And then there’s Aftab. Until Tuesday morning, the 36-year-old Brooklyn-based singer and composer’s most prominent appearance was on Barack Obama’s summer playlist. She’s never performed on network television and issued her 2021 album “Vulture Prince” not through a major label but on the New York experimental label New Amsterdam.

Born and raised in Saudi Arabia and Pakistan, Aftab has earned attention with “Vulture Prince” for its seven meditative, minimal works that draw inspiration from a free-flowing South Asian lyric poetry form known as the ghazal. Singing mostly in Urdu, the Berklee College of Music-trained Aftab combines stringed instruments, synthesizers and the occasional percussive accent with multi-tracked layers of her pitch-perfect voice. Oddly, the work isn’t even nominated in the global music album category; rather, its song “Mohabbat” earned a global music performance nomination.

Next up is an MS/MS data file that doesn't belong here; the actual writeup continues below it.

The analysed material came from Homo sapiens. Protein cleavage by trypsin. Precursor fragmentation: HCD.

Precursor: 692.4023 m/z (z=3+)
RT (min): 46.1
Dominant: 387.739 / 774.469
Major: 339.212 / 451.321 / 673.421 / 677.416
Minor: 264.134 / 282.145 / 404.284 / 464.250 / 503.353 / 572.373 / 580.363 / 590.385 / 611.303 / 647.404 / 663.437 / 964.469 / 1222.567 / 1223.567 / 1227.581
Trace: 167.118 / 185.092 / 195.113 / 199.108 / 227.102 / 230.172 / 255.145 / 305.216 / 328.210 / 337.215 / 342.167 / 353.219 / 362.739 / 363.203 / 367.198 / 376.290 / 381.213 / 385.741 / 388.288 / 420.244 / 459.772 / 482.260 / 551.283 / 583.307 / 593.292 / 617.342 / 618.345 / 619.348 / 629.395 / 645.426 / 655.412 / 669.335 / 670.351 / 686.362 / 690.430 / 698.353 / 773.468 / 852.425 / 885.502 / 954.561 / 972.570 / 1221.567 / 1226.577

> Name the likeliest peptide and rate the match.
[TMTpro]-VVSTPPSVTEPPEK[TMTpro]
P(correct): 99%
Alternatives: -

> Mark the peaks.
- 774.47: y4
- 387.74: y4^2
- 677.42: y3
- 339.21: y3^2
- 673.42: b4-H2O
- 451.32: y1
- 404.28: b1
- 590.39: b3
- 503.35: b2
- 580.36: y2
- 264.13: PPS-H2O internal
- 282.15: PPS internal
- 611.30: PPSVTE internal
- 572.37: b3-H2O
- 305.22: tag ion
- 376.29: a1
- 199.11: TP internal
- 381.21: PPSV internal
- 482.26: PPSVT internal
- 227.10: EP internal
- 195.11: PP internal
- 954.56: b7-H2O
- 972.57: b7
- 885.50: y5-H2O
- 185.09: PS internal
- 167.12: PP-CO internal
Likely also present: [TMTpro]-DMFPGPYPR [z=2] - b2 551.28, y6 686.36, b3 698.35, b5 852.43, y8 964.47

ABBA’s long game paid off. Those who measure musical success through Grammy trophies might stop to ponder the plight of ABBA. Bereft of a single Grammy nomination despite its multi-decade run of worldwide smashes, the Eurovision-winning Swedish quartet somehow managed to survive the Recording Academy’s indifference and eke out a career. Earlier this month, the band released a new album, “Voyager,” preceded by September’s lead single, “I Still Have Faith in You,” just before the voting deadline. The strategy, if they had one, paid off with their first-ever Grammy nomination: “I Still Have Faith in You” landed a record of the year nomination.